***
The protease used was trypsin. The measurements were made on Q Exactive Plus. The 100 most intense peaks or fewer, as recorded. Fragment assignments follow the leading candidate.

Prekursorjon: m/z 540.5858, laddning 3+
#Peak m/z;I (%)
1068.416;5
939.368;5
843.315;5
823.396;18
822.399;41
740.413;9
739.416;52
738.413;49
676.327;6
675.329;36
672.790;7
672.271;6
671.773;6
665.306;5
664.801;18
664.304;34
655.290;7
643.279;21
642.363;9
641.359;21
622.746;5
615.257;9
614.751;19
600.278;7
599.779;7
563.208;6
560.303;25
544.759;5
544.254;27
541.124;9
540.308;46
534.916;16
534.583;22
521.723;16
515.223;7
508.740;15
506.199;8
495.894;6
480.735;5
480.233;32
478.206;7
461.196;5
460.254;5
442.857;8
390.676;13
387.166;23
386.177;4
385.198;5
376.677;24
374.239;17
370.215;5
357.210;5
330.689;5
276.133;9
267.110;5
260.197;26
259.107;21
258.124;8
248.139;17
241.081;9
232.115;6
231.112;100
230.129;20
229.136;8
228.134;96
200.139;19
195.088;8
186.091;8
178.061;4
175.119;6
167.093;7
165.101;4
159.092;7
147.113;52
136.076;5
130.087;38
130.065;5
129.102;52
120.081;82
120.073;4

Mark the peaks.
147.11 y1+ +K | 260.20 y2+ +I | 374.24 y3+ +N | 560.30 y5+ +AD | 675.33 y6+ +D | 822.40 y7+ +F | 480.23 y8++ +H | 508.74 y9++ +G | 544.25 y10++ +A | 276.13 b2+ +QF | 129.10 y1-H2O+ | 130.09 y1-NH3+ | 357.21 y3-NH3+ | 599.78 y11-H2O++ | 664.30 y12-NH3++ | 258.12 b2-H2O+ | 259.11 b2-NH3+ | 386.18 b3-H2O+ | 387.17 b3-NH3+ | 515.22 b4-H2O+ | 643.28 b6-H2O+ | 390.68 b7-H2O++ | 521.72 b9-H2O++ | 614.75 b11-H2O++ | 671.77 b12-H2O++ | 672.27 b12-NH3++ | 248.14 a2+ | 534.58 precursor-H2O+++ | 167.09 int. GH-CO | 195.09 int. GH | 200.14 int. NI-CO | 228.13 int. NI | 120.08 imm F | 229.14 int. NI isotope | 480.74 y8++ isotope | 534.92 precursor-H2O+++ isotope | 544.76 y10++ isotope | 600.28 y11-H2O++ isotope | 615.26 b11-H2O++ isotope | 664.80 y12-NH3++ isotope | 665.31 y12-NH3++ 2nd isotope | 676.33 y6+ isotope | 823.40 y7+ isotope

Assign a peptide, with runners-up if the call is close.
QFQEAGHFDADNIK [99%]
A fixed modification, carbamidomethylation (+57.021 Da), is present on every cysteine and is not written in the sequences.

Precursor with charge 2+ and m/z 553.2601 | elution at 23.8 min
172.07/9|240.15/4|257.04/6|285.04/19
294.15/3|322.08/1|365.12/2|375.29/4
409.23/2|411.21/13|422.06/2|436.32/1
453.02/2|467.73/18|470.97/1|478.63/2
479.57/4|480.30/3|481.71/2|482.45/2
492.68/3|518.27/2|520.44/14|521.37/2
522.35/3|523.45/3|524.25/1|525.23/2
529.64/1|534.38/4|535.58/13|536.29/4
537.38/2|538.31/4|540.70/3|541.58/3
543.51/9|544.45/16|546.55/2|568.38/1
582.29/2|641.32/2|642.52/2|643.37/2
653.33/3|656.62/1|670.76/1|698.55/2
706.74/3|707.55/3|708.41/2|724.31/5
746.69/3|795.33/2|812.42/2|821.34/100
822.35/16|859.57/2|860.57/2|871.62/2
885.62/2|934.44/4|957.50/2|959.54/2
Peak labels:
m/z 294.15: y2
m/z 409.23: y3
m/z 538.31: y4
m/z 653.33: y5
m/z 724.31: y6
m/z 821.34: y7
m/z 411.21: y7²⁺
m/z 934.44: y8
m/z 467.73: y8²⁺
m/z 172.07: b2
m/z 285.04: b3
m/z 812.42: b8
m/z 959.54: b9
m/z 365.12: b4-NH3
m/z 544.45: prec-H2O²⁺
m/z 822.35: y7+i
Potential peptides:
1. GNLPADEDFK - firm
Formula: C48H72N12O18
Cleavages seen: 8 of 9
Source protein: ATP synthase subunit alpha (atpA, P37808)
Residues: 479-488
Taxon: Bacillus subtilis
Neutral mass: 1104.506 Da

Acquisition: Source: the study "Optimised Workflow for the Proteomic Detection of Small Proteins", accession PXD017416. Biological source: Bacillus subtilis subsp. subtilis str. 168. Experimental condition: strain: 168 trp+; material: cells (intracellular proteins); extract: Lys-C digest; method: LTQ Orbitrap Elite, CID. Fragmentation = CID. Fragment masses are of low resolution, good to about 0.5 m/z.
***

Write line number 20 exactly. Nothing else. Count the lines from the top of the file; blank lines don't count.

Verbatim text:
655.290;7